31. Malamuth, N. M. (1996). Sexually explicit media, gender differences, and evolutionary theory. Journal of Communication, 46, 8–31.CrossRefGoogle Scholar
  32. Malamuth, N. M., Addison, T., & Koss, M. (2000). Pornography and sexual aggression: Are there reliable effects and can we understand them? Annual Review of Sex Research, 11, 26–91.PubMedGoogle Scholar
  33. Malamuth, N. M., & Billings, V. (1986). The functions and effects of pornography: Sexual communication vs. the feminist models in light of research findings. In J. Bryant & D. Zillmann (Eds.), Perspectives on media effects (pp. 83–108). Hillsdale, NJ: Erlbaum.Google Scholar
  34. Malamuth, N. M., & Huppin, M. (2005). Pornography and teenagers: The importance of individual differences. Adolescent Medicine, 16, 315–326.CrossRefGoogle Scholar
  35. Malamuth, N. M., & Pitpitan, E. V. (2007). The effects of pornography are moderated by men's sexual aggression risk. In David E. Guinn (Ed.), Pornography: Driving the demand in international sex trafficking (pp. 125–143). Los Angeles: Captive Daughters Media.Google Scholar
  36. Mosher, D. L., & MacIan, P. (1994). College men and women respond to X-rated videos intended for male or female audiences: Gender and sexual scripts. Journal of Sex Research, 31, 99–113.Google Scholar
  37. Paul, P. (2005). Pornified: How pornography is transforming our lives, our relationships, and our families. New York: Time Books.Google Scholar
  38. Peter, J., & Valkenburg, P. M. (2006). Adolescents’ exposure to sexually explicit online material and recreational attitudes toward sex. Journal of Communication 56, 639–660.CrossRefGoogle Scholar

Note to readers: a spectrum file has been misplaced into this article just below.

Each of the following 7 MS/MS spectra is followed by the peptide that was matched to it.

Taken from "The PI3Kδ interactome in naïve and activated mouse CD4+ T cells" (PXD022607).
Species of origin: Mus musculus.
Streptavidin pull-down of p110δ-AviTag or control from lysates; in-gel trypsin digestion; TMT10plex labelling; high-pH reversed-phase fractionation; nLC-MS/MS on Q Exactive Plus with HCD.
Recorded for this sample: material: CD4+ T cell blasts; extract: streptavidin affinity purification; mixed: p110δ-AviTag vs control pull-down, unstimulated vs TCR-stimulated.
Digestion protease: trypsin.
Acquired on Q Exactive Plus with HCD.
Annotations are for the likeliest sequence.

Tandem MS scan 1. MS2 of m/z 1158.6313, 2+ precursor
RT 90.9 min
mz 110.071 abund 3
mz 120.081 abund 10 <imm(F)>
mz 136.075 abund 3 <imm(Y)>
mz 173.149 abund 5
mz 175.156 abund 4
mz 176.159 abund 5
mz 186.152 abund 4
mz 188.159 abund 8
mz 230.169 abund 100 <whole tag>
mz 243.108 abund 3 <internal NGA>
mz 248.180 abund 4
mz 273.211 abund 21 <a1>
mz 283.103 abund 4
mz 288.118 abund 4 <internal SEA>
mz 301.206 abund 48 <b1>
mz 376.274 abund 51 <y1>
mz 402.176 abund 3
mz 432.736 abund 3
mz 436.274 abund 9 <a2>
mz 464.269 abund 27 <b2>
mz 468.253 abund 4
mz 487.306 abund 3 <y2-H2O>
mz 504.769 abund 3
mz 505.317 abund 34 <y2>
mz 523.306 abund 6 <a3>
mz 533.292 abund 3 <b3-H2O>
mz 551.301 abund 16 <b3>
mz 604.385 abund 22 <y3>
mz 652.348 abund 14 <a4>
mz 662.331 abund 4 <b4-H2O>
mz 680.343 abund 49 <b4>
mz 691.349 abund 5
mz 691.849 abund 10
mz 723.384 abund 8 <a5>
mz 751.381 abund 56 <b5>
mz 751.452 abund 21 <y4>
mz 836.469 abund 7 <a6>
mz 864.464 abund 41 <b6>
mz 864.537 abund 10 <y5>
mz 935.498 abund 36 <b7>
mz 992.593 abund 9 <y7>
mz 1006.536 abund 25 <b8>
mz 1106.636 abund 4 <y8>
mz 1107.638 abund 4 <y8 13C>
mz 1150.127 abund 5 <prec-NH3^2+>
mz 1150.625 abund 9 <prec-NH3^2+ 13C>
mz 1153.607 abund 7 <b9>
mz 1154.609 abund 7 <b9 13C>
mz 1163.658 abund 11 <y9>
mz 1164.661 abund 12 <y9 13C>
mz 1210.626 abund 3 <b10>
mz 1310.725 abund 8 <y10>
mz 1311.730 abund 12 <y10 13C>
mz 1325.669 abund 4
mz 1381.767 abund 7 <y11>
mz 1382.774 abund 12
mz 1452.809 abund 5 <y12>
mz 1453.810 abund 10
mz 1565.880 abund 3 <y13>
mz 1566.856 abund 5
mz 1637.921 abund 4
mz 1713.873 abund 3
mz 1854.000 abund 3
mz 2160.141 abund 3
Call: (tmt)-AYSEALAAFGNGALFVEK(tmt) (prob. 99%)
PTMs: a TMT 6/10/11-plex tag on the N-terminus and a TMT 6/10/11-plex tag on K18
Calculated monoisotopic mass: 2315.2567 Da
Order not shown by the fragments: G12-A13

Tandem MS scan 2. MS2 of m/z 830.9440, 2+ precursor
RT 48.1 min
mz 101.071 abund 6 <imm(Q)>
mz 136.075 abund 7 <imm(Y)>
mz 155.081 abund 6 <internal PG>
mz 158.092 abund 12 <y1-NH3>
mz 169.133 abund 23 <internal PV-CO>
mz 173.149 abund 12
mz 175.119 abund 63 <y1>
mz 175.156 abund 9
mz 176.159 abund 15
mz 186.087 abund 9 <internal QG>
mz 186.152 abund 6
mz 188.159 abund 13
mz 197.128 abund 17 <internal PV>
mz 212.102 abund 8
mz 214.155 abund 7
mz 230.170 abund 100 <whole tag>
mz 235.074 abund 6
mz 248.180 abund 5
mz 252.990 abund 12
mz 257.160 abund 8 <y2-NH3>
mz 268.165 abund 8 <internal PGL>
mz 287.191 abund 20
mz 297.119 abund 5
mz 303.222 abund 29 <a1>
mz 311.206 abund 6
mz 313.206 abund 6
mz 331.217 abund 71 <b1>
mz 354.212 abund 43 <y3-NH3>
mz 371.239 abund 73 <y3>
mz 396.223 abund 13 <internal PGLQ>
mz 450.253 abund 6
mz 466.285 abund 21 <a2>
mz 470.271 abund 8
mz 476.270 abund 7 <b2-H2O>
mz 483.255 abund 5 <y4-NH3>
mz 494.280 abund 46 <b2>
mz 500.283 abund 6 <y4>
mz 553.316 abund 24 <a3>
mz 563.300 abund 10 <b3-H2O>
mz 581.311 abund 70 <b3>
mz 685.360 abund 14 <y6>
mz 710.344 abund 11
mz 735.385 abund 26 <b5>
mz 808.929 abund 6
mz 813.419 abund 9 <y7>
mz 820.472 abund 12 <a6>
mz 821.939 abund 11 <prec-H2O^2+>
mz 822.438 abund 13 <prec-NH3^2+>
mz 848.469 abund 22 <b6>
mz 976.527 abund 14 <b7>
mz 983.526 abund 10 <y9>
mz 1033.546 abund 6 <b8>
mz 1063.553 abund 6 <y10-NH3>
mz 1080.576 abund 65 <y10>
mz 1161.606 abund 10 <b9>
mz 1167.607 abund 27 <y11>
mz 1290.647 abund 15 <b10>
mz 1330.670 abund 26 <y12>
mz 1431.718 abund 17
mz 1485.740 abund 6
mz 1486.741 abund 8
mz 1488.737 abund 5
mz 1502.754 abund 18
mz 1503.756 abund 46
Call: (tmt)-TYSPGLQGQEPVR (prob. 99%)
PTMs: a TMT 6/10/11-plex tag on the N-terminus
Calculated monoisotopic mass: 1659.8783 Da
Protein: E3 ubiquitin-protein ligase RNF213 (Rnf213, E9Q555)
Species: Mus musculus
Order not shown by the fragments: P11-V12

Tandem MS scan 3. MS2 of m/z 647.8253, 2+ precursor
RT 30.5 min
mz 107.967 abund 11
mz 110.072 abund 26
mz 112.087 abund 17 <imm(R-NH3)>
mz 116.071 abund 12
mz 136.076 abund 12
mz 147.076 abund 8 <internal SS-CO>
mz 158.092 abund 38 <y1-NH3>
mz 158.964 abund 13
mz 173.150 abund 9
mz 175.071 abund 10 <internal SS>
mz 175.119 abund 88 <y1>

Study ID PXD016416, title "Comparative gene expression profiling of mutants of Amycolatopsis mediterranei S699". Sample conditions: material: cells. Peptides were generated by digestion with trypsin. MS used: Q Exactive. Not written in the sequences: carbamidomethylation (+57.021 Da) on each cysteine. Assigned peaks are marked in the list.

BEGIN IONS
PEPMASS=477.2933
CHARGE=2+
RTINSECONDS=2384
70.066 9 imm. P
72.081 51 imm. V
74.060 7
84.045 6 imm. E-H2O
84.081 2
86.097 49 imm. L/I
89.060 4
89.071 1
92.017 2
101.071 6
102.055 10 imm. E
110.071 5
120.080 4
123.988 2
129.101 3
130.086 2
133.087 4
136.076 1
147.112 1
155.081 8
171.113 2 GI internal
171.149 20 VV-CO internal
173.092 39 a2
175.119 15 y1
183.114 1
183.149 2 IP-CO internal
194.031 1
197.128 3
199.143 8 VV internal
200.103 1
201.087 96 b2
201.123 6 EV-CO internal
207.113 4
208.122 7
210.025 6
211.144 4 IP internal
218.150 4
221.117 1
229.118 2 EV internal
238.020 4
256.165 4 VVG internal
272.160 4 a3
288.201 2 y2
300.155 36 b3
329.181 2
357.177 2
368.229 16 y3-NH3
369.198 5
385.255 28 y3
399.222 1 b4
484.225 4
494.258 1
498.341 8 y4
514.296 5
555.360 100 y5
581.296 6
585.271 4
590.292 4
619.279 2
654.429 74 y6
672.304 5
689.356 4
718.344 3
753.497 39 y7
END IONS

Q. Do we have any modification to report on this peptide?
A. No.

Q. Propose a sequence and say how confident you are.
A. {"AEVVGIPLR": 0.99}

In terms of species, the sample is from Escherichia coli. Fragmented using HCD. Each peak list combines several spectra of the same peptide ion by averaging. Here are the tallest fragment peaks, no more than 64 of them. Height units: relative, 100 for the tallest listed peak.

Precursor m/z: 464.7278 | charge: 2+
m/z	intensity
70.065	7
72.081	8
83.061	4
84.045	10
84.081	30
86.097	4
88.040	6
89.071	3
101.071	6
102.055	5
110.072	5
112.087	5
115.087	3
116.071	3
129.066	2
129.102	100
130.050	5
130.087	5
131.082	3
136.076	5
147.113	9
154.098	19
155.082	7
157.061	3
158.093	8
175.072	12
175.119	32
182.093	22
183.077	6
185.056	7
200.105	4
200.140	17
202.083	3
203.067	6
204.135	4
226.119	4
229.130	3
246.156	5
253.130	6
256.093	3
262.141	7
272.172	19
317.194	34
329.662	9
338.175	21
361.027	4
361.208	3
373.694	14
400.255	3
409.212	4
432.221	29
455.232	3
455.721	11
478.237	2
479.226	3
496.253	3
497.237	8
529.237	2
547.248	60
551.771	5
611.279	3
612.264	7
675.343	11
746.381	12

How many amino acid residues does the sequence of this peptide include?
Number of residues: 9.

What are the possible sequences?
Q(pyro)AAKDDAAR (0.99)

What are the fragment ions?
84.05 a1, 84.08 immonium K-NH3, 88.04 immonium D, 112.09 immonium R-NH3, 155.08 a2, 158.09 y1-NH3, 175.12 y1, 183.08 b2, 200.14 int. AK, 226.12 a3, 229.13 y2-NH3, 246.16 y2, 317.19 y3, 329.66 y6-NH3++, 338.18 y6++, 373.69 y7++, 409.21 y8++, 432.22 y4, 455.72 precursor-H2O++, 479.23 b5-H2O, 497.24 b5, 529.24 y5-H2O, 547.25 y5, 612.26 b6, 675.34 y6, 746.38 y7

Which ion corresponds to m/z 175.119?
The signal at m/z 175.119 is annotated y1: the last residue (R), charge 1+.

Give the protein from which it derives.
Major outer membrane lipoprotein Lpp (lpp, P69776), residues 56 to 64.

39. Rojas, H., Shah, D. V., & Faber, R. J. (1996). For the good of others: Censorship and the third-person effect. International Journal of Public Opinion Research, 8, 163–186.Google Scholar
  40. Stevens, J. P. (1992). Applied multivariate statistics for the social sciences (2nd ed.). Hillsdale, NJ: Erlbaum.Google Scholar
  41. Tiedge, J. T., Silverblatt, A., Havice, M. J., & Rosenfeld, R. (1991). Discrepancy between perceived first-person and perceived third-person mass media effects. Journalism Quarterly, 68, 141–154.Google Scholar
  42. Træen, B. (1998). Seksuallivet i Oslo 1997. Noen resultater fra Folkehelsas undersøkelse av livsstil, seksualitet og helse i Oslo [On the sex-life in Oslo 1997. Some results from a survey on life-style, sexuality and health in Oslo]. Oslo, Norway: National Institute of Public Health.Google Scholar
  43. Træen, B., Sørheim-Nielsen, T., & Stigum, H. (2006). Use of pornography in traditional media and on the internet in Norway. Journal of Sex Research, 43, 245–254.PubMedCrossRefGoogle Scholar
  44. Træen, B., Spitznogle, K., & Beverfjord, A. (2004). Attitudes and use of pornography in the Norwegian population 2002. Journal of Sex Research, 41, 193–200.PubMedGoogle Scholar
  45. Vega, V., & Malamuth, N. M. (2007). The role of pornography in the context of general and specific risk factors. Aggressive Behavior, 33, 104–117.PubMedCrossRefGoogle Scholar
  46. Wallace, D. (1973). Obscenity and contemporary community standards: A survey. Journal of Social Issues, 29, 19–39.CrossRefGoogle Scholar
  47. Weinstein, N. D. (1989). Optimistic biases about personal risks. Science, 246, 1232–1233.PubMedCrossRefGoogle Scholar
  48. Wilson, W. C. (1978). Can pornography contribute to the prevention of sexual problems? New York: Plenum.Google Scholar
  49. Zak, P. J., & Knack, S. (2001). Trust and growth. The Economic Journal, 111, 295–321.CrossRefGoogle Scholar

Copyright information

© Springer Science+Business Media, LLC 2007

Authors and Affiliations

  1. 1.The Clinic of SexologyCopenhagen University Hospital (Rigshospitalet)CopenhagenDenmark
  2. 2.Department of Communication StudiesUniversity of CaliforniaLos AngelesUSA
  3. 3.Copenhagen S.Denmark

Personalised recommendations